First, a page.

The Future of Hydrogen

What if the most abundant element on Earth could be used to fuel our vehicles? And not only would this fuel be plentiful, but it would emit steam instead of harmful emissions? Generating power from hydrogen is a concept that’s been around before the invention of cars. Currently, hydrogen-powered cars exist, but they are still in the concept phases.

Using hydrogen as fuel

To run on hydrogen, a car must have a fuel cell so that it can convert the hydrogen to electricity. A big advantage to create electricity from hydrogen is that it only produces two byproducts: water and heat. Although it is clean-burning, the practicality of using hydrogen as fuel is still questionable especially since new types of cars would have to be manufactured.

Since 90% of the Earth’s atoms are hydrogen, using it as fuel seems like a no brainer. But harvesting hydrogen isn’t that simple. Unless bonded with other atoms or elements to form a molecule, uncontained hydrogen will immediately float off into space because it is the lightest atom in the universe.

As of now, the most common method used to isolate hydrogen is called steam reformation. In this process, hydrogen atoms are separated from the carbon in natural gas. However, since we are trying to reduce our consumption of fossil fuels, this method is not preferred.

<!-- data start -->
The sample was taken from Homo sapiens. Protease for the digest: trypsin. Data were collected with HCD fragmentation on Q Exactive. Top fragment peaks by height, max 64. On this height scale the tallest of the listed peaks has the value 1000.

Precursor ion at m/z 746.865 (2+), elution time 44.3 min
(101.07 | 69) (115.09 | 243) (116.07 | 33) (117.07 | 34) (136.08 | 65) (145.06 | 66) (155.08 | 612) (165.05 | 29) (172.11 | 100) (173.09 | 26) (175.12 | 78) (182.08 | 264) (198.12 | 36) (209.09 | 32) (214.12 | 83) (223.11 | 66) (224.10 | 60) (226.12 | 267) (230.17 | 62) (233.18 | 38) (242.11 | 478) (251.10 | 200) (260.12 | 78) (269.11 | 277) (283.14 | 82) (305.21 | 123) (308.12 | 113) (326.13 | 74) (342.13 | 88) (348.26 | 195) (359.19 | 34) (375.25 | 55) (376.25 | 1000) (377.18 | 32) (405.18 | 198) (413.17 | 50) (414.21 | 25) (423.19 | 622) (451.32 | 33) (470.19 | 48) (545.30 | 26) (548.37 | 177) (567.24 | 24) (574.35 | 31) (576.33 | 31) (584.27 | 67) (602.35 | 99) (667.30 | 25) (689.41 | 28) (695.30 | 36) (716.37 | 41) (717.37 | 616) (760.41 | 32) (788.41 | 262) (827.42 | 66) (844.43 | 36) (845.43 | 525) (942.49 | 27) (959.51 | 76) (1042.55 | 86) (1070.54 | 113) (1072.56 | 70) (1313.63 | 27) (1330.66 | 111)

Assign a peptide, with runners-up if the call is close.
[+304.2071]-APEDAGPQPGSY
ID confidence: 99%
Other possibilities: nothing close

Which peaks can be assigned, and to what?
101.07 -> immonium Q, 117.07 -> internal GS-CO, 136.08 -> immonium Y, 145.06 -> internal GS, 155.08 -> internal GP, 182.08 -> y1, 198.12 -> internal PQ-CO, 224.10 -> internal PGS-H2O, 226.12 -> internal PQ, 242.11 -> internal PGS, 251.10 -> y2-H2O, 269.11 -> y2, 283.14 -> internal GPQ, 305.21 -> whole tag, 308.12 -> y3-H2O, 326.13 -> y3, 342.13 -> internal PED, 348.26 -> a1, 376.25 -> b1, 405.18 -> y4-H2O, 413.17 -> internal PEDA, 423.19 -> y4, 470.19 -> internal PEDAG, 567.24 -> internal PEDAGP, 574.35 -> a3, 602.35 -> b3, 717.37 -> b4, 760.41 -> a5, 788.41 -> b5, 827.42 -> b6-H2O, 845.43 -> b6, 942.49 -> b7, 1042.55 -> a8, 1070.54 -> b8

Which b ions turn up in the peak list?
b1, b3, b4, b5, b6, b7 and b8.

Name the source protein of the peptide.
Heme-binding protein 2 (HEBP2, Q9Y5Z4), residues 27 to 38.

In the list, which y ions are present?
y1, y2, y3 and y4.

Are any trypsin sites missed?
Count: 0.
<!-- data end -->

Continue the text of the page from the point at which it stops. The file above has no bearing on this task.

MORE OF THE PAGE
Water is a more eco-friendly means of obtaining hydrogen. If an electric current is passed through water in a process known as electrolysis, H20 molecules can be broken down so that hydrogen atoms can be collected. This process can be performed on a large scale but the only drawback is that it is a slow process.

Right now, hydrogen cars have several setbacks so it may be decades before we see them on the roads, if even at all. Whether or not hydrogen will ever be adopted as an alternative fuel, we’ll just have to see. But it looks promising.